Beyond this mindset change, we also face some technical challenges, notably a lack of data integration and the possibulity that there may not be enough data. OKRA can integrate data that ranges from genomic to clinical data, both structured and unstructured, and this requires great technological sophistication. As part of the High-Level Expert Group on AI, we are part of developing recommendations and frameworks that would support a more effective use of health data. Stakeholders must collaborate across the industry, which is challenging, but we are contributing to make this a reality.
Europe’s healthcare system is facing unprecedented pressures … It is clear that more efficiency is needed
Healthcare providers may also feel that AI systems do not give enough explanation behind their output, and worry that their jobs will be replaced by new technology. However, AI is meant to support healthcare professionals in their work, and eliminate routine tasks to free up time. Today, Europe’s healthcare system is facing unprecedented pressures; populations are ageing, chronic diseases are growing, and according to recent estimates, Europe’s healthcare staff will not grow enough by 2020. It is clear that more efficiency is needed.
The OKRA team, our ‘OKRANS’, are working tirelessly to make AI a reality in healthcare and move closer and closer to precision medicine in Europe. We have achieved great things as a team, including recent deliveries for major clients, and winning two awards in less than 24 hours (Best AI Innovation in the Business Weekly Awards, and Best Female-Led Startup in the StartupEurope Awards). At the end of the day, our first priority is to grow – to scale our technology across the life sciences industry, working with technology champions within those companies, and finding the right OKRA employees who want to make a difference for patients.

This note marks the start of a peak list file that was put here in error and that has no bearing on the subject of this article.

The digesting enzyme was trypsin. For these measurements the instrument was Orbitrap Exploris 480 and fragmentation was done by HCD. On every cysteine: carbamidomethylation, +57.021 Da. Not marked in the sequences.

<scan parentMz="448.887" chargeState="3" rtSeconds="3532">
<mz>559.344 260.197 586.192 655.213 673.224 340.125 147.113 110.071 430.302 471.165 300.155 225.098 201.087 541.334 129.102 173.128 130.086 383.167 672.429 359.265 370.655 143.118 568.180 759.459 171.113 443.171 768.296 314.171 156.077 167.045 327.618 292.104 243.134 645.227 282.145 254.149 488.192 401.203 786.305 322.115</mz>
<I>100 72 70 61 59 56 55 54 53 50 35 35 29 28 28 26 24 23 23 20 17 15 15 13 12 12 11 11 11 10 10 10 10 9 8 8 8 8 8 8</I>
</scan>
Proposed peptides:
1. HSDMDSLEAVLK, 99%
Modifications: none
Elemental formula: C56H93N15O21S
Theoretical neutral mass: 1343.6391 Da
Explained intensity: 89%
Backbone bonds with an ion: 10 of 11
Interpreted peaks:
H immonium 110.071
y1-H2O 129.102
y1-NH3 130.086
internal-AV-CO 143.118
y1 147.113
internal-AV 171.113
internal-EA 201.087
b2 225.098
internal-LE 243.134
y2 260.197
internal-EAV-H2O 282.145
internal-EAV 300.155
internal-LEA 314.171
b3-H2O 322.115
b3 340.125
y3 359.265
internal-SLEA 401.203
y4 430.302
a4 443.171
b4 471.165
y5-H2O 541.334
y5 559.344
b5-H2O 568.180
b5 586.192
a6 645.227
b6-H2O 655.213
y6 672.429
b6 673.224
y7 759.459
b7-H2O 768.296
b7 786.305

We are proud to be working with life science technology champions across the globe, who understand that the current gold standard is changing. We collaborate on bringing trustworthy AI to the healthcare industry, to get the right drug to the right patient at the right time. These individuals have a strong track record of taking calculated risks and will be rewarded for it. It is exciting to be partnering with them.
We collaborate on bringing trustworthy AI to the healthcare industry, to get the right drug to the right patient, at the right time
At the same time, many life science companies are attempting to build their AI capacities in-house, rather than taking help from vendors and experts. There is a degree of scepticism, where executives feel more in control by keeping their technology under one roof. However, this creates several problems: the data scientist's job is often limited to creating those one-off studies, which prevents AI from achieving its full potential, and in-house staff may lack expertise in deployment of AI given all the ethical requirements such as continuous bias prevention and interpretability of AI systems output. On a European level, I would like to see more initiatives that educate business leaders on the complexity of AI systems, and facilitate dialogue between leaders and AI experts, so we can form even better collaborations. Startups such as OKRA are flexible and can develop their technology much faster and we should make full use of this.
I am also honoured to be part of the European Union High-Level Expert Group on AI. Europe is taking the lead on an ethical discussion around the regulation of AI, which will be crucial for inspiring trust within the healthcare industry.
The future is AI
Over the long term, AI will move healthcare from passive to proactive; instead of waiting to get ill before we get treated, we will predict and prevent our health issues. The healthcare system will flag us for tests and check-ups, identify the best treatments and physicians, and empower patients to manage their health. I already see real results, and am optimistic that more stakeholders will catch up with the frontrunners of today. ■